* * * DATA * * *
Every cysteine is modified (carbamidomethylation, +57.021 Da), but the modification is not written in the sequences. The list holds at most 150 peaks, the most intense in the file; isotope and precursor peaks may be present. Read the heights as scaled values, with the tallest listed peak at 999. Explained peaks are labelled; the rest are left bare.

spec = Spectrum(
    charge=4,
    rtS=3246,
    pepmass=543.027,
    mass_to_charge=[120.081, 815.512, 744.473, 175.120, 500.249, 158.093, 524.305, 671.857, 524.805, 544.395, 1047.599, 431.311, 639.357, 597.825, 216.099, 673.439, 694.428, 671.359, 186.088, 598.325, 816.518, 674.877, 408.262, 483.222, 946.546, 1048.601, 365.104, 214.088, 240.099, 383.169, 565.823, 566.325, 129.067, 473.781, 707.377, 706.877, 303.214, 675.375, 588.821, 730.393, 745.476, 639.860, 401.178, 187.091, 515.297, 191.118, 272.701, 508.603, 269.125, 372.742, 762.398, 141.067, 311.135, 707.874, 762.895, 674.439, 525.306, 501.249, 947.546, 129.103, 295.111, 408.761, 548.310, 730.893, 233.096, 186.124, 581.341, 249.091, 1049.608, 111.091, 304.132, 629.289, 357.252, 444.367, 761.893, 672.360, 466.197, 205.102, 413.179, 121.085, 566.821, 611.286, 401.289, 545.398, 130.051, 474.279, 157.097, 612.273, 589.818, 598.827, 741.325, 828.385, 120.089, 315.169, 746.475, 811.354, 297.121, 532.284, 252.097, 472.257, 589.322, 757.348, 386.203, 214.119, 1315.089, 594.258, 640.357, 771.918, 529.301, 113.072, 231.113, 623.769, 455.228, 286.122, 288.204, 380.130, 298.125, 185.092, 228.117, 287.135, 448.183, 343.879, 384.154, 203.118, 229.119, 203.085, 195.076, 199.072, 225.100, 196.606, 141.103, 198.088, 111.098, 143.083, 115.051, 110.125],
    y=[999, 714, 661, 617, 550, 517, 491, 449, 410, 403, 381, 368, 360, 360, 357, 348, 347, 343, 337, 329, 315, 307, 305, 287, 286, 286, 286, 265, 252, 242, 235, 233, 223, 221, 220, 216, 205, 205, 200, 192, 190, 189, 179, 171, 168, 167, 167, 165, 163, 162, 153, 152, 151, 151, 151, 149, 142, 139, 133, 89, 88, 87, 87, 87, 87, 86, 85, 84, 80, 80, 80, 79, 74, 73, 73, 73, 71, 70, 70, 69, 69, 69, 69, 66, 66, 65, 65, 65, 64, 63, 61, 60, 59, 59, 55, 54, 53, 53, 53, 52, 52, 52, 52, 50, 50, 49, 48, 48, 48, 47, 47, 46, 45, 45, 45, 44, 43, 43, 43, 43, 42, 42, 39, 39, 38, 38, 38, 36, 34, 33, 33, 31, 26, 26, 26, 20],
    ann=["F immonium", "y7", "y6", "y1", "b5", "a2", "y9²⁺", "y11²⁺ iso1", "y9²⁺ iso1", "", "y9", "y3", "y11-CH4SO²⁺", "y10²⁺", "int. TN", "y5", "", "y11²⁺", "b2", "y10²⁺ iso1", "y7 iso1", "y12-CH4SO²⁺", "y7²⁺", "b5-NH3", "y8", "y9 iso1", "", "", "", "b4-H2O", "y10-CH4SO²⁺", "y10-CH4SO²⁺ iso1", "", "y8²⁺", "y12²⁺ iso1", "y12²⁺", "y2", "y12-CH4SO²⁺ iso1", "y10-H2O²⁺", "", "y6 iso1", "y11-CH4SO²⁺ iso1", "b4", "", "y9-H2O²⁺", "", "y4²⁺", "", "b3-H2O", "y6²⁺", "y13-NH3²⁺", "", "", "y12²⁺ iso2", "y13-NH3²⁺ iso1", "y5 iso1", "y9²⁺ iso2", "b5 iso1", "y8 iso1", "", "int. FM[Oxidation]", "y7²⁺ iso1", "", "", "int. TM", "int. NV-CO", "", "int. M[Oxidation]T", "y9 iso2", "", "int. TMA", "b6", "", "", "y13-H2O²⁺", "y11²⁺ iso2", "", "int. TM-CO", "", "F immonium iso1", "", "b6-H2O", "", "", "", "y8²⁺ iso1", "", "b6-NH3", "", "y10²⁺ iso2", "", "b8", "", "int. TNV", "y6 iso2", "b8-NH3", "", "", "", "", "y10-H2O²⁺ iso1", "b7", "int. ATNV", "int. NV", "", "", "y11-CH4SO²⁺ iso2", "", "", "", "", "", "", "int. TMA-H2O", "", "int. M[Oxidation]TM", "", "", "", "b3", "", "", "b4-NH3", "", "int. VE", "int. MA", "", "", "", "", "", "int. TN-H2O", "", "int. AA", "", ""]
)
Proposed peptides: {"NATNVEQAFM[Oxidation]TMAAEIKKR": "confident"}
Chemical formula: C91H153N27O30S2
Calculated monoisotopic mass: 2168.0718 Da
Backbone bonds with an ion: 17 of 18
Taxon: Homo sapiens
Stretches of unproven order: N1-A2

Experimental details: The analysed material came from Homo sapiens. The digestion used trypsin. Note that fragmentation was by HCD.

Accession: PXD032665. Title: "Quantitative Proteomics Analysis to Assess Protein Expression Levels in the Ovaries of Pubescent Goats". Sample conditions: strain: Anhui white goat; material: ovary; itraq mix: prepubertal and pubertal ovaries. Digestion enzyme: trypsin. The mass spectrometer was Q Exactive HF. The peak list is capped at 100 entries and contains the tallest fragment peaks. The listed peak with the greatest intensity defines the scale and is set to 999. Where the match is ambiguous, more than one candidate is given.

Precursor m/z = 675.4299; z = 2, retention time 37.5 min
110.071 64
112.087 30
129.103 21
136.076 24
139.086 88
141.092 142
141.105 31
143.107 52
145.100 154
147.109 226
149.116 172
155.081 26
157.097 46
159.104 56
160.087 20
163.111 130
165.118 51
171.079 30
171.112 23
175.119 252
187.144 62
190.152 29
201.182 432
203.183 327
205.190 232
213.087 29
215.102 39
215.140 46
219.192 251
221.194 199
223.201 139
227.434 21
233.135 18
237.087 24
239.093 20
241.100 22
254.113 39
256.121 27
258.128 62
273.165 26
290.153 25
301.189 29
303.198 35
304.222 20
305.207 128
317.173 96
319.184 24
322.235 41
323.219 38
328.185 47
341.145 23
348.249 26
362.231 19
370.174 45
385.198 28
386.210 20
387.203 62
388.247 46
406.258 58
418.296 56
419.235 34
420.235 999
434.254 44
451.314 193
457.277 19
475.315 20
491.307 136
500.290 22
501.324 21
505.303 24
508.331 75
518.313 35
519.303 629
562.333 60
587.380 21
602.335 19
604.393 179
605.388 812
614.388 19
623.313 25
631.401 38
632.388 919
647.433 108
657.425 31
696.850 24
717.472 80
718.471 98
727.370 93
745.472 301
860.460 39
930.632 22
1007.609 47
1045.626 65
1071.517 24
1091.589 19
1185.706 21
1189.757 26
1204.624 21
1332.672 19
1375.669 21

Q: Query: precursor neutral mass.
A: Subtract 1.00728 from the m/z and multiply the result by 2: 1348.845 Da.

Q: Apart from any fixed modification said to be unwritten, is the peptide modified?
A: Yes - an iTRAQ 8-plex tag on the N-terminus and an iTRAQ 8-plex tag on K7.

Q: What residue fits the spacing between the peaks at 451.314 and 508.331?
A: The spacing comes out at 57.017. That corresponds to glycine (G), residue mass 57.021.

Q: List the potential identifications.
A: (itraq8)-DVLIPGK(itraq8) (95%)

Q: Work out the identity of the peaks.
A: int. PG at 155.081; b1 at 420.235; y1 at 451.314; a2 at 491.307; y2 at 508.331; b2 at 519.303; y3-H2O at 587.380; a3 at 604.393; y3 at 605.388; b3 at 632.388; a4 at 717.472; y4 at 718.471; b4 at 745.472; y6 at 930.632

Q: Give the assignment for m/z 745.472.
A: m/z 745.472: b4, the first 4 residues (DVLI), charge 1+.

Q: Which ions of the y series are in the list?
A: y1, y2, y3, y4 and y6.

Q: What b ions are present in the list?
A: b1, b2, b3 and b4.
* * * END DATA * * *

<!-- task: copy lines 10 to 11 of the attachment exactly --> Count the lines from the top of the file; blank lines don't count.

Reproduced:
Proposed peptides: {"NATNVEQAFM[Oxidation]TMAAEIKKR": "confident"}
Chemical formula: C91H153N27O30S2